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Orlando not spared by economic slump

  • Story Highlights
  • Resort mecca Orlando, Florida, feels the pinch of economic slowdown
  • Disney World reports it will have to lay off employees
  • Consignment store bucks trend; business good there
  • City officials say upcoming medical development will add 10,000 jobs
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Editor's note: CNN has asked its journalists across the country to offer their thoughts on how the economic crisis is affecting their cities. In this installment, All Platform Journalist John Couwels reports from Orlando, Florida.

The housing slump has hit Orlando, too -- there is currently a glut of properties for sale or rent.

Walt Disney World in Orlando, Florida, has announced that it will lay off employees.

ORLANDO, Florida (CNN) -- Orlando: What first comes to mind? Walt Disney World or Universal resorts, perhaps? The two parks are the nation's biggest tourist draws.

As a new resident of Orlando, I find that the tourist areas are more removed from the city than I thought. Still, some people in the area where I currently live either work or have business dealings at tourist attractions.

As with every city in the United States, Orlando is dealing with the fallout of an economic slowdown. Tourism officials expect an 8 percent to 10 percent drop in tourism dollars for 2009.

Nonetheless, during a recent visit to Disney's Magic Kingdom with my family, I experienced a packed park. My first visit in 10 years: The park did not seem any different except for the $129 I paid for a six-month Florida resident pass.

Disney World recently announced a major loss in income and that layoffs are expected. Sources within Disney say the layoffs could begin this week. Disney will not say how many people will be eliminated while it restructures and consolidates operations.

I have not heard panic among businesses and city officials over the Disney announcement, despite the fact Disney World says it is the biggest single-site employer in the United States with 62,000. Disney spokesman Mike Griffin said: "We are bigger than the Pentagon."

Disney told me cuts would be significant, affecting back office workers. Griffin said guests visiting the parks would not see any difference.

Danielle Courtney, spokeswoman of the Orange County Convention and Visitors Bureau, said she was sure that "Disney will provide a value experience for their guests." But she said Disney is doing what every other business is doing: cutting costs.

Orlando's economic and development director, Bill Billingsley, said the city has not lost a significant amount of jobs. Billingsley is concerned about the Disney layoffs but optimistic on the limited effect on the city's economic health.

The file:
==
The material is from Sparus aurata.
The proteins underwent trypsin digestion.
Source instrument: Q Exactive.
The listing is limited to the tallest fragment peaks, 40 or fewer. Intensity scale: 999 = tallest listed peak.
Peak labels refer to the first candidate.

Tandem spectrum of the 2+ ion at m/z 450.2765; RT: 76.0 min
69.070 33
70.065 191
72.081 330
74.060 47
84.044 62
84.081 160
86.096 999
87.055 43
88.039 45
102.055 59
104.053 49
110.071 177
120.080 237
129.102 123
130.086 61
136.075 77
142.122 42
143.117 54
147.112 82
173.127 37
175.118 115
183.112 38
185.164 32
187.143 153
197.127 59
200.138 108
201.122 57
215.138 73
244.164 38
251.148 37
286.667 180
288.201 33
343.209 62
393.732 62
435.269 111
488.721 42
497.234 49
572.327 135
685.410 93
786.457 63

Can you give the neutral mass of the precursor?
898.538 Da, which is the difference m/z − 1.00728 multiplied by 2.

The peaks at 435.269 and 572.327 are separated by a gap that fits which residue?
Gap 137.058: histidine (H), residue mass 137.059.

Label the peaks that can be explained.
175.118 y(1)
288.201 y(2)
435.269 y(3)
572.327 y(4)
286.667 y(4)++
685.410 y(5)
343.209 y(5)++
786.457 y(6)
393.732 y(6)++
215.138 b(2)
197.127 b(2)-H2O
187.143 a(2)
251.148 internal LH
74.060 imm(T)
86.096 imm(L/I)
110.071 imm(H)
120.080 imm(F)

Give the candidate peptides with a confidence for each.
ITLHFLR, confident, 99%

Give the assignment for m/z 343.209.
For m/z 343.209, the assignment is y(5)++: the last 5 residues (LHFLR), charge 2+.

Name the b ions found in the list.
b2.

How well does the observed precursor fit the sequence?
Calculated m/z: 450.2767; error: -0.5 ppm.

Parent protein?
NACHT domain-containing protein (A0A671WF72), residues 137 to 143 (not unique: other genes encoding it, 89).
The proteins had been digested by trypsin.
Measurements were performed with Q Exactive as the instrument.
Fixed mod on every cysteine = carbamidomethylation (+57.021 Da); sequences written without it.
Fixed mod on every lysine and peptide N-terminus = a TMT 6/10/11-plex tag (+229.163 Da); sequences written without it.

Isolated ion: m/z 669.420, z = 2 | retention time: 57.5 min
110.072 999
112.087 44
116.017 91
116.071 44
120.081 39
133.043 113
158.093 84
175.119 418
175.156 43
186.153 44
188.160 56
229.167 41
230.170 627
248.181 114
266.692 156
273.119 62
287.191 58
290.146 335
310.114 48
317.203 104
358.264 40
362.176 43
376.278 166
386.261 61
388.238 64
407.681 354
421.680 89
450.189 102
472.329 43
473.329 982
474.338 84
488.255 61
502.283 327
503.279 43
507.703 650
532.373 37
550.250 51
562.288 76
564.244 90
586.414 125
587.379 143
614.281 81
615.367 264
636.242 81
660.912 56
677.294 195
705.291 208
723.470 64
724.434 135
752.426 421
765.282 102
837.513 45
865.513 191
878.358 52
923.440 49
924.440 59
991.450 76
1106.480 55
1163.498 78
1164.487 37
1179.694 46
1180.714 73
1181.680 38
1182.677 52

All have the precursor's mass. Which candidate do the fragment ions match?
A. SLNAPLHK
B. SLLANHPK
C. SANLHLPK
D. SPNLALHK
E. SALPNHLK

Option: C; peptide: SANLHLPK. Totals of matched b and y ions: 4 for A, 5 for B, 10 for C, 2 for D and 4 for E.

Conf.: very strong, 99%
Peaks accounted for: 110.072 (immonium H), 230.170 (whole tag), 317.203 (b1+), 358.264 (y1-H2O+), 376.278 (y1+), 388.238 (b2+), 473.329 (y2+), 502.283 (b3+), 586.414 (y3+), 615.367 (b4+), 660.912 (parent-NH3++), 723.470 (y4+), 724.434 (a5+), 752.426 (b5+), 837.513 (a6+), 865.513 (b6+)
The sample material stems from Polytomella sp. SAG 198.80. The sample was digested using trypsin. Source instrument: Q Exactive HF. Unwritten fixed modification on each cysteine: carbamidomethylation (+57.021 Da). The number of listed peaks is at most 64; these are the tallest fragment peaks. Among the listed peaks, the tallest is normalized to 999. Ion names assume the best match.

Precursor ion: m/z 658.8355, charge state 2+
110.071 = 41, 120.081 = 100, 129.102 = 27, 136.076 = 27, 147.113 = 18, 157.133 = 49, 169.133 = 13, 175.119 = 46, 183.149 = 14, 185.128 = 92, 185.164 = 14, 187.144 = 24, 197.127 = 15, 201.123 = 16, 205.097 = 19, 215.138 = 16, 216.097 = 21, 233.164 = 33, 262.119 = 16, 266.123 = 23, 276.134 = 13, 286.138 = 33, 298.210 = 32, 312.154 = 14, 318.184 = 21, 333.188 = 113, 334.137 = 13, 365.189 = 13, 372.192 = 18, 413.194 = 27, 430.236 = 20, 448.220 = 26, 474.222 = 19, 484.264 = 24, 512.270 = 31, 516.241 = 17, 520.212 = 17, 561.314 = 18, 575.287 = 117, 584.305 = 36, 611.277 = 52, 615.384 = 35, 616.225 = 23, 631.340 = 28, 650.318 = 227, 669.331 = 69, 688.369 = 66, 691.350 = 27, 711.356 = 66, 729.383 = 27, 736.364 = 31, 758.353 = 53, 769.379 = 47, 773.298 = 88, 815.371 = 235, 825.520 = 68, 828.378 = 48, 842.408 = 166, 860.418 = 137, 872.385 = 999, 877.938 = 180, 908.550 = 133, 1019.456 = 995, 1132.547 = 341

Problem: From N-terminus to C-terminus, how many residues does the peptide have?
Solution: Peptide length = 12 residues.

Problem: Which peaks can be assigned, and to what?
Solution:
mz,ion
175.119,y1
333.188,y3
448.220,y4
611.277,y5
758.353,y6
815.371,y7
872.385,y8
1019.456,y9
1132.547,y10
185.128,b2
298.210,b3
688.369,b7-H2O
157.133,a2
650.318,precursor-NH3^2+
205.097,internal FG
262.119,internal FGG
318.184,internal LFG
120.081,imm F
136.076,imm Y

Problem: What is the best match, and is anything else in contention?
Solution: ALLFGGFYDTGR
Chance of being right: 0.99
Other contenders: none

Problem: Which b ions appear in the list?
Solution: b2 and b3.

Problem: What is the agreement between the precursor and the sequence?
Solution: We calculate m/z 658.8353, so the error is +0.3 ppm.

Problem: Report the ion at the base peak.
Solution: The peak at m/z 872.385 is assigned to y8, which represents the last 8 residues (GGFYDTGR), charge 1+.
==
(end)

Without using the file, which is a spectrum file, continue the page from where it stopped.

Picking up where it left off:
From the big corporations to the funky little tea and sandwich shop east of downtown, businesses are feeling the pinch.

The owner of Pom Pom's Teahouse and Sandwicheria was telling my friend how she had to cut everyone's hours to part time to save on expenses. The store has been open since 2006.

Owner Pom Moongauklang, a trained pastry chef, told me she's doing whatever it takes to stay open. Pom cut her four employees' hours instead of their jobs, lowered prices and extended hours to 24 hours on the weekends.

Pom said of the 60- to 70-hour work week: "It's killing me, but it's working."

Along the epicenter of tourist hotels, restaurants and T-shirt shops, International Drive business owners say they are hurting.

Aby Aly, owner of a gift shop selling goods from T-shirts to plush dolls, said that "business is off by 35 percent, and people are not buying."

As I drive around town, I do not see a large number of closed-down stores. Like other cities, Orlando has seen big national chain closures like Linen-N-Things and Circuit City. Yet at two of the area's outlet malls, you would never know there is an economic crisis. I waited 10 minutes in line to enter the parking lot.

In the suburbs where foreclosures are their highest, more businesses have closed their doors. As I looked for a house to rent I was surprised how a one-bedroom condo in downtown was the same price as a four-bedroom house only five miles away.

Real estate agent Sue Bee Laginess said the city has a glut of homes and condominiums for sale or rent. She said her office has seen business double from four months ago because of the low prices.

The agent said owners have either lowered prices, been foreclosed on or are selling the house for the amount owed to the bank.

For one store in my new quaint neighborhood of College Park, business has never been better: Top Drawer Consignments.

Fred Rodgers, a former Disney designer and one of the store's owners, said "the tough economy is helping us." Shoppers say they save money buying used furniture.

Yet College Park has not been immune from the economic crisis; real estate offices and gift shops have closed there, too.

Despite the downturn, Orlando officials believe their city has fared better than most. Orlando's economic development director told me Orlando is building a medical city that will add 10,000 jobs in the coming years.

Orlando Mayor Buddy Dyer will give his State of Orlando speech Wednesday, the same week the area's biggest employer could begin layoffs.

All About Orlando (Florida)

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